The Sadness of Cops Shooting Blacks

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July 8, 2016 by Chris Kite

It is a very sad state of affairs when you have to clarify which police officer shooting of a black man you’re talking about. There were two shootings in the news recently. One in Louisiana and one in Minnesota. Both are tragic. Both serve as a wake up call.

I’m not declaring myself an expert on this subject, but I think there are some pretty obvious issues. Number one, the use of deadly force by police is skewed heavily toward shooting of blacks over whites. Police killed 1,186 people in 2015. Of those, almost every one of them was male. There were about 500 white people and a little over 300 people killed by police officers in 2015.

So some of you may be thinking, “Now wait a minute. Statistics show that more whites were killed by police than blacks.” That is true. But blacks represent only 17% of our population while whites represent only 63%. That means that there are almost four times as many whites as blacks, but only about 40% more whites killed by police.

It is a fact that young black men are 21 times more likely to be killed by police than young white men. That represents a huge problem! Are all police shootings of blacks unjustified? Absolutely not. But we’ve all seen video of video that makes it pretty clear a good percentage of them represent a disproportionate amount of force by used against blacks.

Number two, the prevalence of guns in American society cannot be helping this. Both of the victims were allegedly armed. The one in Minnesota had a concealed carry permit and the allegation is that he told the officer that he had a permit and a gun and was going to reach for his license. That is when he was shot.

I’m not a police officer and never have been. But I’ve got to think that the preponderance of guns in the hands of citizens makes for some very nervous police officers. I know how I would feel if every interaction with the public was a potential deadly situation because you never know who has a gun. Throw in the push in recent years for open and concealed carry, and you’ve got a real recipe for disaster. Too many guns in the hands of too many people is basically causing an escalation of tensions and violence.

Number three, racism is alive and well in America. I don’t know whether any of the police officers involved in these two shootings is racist. But it is important to note that there are different flavors of racism. There are the Donald Trump (and supporters) type racists that are open and “politically incorrect” about their racism. They knowingly judge others based on race, heritage, or religion. But there is also the softer less subtle (and hard to combat) racism that is involved in our everyday lives. The assumption that a black kid with sagged pants needs to be watched carefully because he might steal. The movement to the other side of the street when you encounter a black person on the street. The unplanned and unwanted judgements that whites make on a daily basis without thinking or even knowing that they are being racist.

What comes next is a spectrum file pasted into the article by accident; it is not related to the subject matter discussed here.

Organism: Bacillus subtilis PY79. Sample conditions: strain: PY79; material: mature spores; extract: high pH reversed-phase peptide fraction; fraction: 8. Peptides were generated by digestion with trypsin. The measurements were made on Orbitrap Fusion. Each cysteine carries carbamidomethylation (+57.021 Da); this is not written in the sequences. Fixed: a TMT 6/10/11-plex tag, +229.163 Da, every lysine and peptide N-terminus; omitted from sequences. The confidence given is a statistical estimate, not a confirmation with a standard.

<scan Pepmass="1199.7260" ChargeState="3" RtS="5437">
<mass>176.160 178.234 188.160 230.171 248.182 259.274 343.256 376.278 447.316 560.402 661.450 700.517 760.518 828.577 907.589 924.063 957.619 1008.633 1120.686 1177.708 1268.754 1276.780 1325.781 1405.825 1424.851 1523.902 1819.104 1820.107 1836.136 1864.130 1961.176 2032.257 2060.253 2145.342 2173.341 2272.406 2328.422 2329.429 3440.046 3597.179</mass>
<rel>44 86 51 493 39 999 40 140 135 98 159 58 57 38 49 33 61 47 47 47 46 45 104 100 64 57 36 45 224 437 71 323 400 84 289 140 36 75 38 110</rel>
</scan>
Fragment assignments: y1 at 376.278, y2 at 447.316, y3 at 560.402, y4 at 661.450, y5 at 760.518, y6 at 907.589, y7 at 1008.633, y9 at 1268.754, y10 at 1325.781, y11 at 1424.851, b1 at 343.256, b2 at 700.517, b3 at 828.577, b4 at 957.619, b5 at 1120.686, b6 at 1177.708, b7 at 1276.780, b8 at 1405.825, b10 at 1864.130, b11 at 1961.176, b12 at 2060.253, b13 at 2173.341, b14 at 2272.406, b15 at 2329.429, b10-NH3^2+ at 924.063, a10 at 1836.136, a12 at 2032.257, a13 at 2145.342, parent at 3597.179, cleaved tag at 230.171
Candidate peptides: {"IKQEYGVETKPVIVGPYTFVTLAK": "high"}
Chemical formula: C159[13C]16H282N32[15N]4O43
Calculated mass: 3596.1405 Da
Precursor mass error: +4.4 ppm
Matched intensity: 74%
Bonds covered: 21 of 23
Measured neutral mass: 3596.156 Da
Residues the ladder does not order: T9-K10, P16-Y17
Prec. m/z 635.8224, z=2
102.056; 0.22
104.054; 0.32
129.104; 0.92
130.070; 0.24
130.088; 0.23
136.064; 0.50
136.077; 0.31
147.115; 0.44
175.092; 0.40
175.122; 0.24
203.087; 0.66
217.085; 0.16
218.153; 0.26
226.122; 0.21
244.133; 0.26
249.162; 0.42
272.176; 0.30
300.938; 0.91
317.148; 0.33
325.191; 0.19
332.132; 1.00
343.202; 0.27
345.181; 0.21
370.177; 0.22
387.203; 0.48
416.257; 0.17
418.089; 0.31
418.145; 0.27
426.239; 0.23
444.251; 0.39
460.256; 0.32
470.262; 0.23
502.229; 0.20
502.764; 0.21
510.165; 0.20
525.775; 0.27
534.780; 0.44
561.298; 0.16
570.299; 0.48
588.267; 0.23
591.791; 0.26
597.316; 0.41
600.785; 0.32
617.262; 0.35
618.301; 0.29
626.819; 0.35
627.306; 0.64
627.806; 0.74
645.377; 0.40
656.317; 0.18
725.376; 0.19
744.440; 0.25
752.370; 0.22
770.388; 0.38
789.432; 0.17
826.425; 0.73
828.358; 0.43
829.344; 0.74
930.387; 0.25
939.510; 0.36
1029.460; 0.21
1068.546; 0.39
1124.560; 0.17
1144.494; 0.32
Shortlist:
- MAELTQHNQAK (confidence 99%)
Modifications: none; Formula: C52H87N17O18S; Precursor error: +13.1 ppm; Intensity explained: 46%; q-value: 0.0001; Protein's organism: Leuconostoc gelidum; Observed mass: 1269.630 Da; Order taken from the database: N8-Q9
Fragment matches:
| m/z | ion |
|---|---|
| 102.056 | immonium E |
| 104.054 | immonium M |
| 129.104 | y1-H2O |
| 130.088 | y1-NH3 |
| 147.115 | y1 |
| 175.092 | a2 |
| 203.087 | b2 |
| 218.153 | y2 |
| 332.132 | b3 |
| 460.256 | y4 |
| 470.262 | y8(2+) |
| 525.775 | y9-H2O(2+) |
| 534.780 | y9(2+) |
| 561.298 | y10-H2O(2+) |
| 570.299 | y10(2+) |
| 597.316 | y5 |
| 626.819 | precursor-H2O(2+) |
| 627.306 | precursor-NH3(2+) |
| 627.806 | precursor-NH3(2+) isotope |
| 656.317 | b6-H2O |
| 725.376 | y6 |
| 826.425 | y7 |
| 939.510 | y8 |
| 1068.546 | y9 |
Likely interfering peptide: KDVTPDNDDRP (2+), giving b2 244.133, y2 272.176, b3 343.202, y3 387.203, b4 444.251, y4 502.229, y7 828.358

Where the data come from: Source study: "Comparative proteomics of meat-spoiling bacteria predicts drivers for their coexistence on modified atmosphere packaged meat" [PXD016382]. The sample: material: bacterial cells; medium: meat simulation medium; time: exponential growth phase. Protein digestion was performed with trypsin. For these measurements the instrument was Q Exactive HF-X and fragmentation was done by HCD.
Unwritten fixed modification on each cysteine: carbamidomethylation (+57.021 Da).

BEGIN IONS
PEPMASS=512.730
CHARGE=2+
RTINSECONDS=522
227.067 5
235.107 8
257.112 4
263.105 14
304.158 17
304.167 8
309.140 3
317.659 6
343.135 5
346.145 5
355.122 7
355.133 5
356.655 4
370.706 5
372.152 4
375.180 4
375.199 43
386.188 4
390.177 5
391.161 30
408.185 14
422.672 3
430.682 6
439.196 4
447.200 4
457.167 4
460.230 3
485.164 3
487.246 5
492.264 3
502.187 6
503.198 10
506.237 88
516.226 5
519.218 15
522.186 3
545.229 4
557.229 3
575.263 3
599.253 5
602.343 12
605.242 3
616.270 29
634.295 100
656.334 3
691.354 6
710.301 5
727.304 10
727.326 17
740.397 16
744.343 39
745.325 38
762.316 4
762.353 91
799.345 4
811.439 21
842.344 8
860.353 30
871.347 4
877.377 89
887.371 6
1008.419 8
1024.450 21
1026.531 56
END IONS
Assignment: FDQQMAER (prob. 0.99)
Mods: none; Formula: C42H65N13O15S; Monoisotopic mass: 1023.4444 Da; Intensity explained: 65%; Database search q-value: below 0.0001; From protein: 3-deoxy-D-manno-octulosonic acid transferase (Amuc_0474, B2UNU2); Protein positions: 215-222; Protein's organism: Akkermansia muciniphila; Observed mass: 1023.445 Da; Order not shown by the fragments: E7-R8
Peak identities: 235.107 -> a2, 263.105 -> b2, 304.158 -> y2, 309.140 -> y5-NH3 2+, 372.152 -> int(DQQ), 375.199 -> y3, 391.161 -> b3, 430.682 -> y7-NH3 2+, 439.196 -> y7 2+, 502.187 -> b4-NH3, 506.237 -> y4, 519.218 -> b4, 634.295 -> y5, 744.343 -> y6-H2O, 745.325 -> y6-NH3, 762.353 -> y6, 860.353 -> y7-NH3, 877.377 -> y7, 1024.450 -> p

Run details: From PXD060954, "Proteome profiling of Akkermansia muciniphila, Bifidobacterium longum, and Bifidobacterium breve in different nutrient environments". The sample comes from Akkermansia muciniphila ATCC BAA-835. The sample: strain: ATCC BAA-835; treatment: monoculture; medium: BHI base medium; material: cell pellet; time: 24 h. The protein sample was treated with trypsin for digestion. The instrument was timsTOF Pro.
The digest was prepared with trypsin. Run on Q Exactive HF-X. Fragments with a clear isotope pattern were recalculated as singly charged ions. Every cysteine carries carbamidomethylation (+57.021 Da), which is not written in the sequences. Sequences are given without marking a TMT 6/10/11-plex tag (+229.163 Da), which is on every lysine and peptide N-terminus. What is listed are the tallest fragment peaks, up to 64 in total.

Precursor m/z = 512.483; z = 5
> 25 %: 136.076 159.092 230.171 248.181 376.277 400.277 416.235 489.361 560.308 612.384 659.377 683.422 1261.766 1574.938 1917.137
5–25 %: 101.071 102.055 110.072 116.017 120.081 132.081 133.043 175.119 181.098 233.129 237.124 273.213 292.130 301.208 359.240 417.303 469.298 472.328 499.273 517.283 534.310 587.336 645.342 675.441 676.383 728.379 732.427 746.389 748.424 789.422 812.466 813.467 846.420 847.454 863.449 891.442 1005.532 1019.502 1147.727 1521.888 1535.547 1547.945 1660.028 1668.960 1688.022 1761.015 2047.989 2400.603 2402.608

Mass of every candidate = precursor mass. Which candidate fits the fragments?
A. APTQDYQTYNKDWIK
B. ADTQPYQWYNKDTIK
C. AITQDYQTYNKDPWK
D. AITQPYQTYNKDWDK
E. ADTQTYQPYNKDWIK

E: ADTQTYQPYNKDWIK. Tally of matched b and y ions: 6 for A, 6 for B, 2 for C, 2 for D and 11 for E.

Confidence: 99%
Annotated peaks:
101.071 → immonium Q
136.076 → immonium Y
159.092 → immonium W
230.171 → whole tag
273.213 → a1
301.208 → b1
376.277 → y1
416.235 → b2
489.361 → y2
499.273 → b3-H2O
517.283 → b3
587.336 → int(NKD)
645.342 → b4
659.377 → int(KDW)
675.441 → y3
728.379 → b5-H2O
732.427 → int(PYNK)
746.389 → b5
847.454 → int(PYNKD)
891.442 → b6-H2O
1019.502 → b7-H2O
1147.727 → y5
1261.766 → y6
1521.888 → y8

It happens and is all too frequent. It happens because our society is still too segregated. It happens because entertainment has stereotyped people in movies, television, and other media for years.

So what do we do about it? I don’t have many answers. But I have a few.

Let’s make guns less prevalent on the streets. Let’s do away with the ridiculous notion that you need to walk around with a gun to protect yourself. Statistics show that it is very unlikely to ever be used as protection. It is much more likely to be used against you or cause an escalation of violence.

Let’s talk about racism. Let’s admit that as whites, we don’t really know what Black Lives Matter means. Sure, we can say ignorant things like “All Lives Matter.” But that completely misses the point. Black Lives Matter is a thing because black lives seem to be so much more likely to be taken. And so much less likely to be dealt with appropriately by law enforcement and government. Let’s talk about the things that make us uncomfortable and figure out how to end those unplanned biases you may have. Recognize that you don’t need to feel uncomfortable because a black person is walking toward you. You don’t need to cross the street or be afraid. Try smiling. Or saying hello.

Let’s recognize that thinking too many young black men are killed by police doesn’t mean you hate police officers. It means you recognize a problem and want to find a solution. The solution obviously isn’t get rid of police. We can start by recognizing the out and out racists and getting rid of them. I suspect their numbers are few. We can start by training away the subconscious biases that so many people have. They don’t want to be racists. In fact, they’re probably horrified by racism. And yet, they’ve been programmed through their life experiences to have a bias that most probable aren’t even aware of.

Let’s start by having fair and open investigations when these situations occur. Let’s identify problems and deal with them.

Let’s all try to be of the human race.


I wrote this last night before the horrible attack on Dallas police. It is yet another brutal and tragic event in our nation’s ugly history of gun violence. Let it be said that feeling compassion and disgust for the taking of black lives by law enforcement is perfectly compatible with feeling compassion for police officers and disgust for the danger they face every single day. I am doubly sad today.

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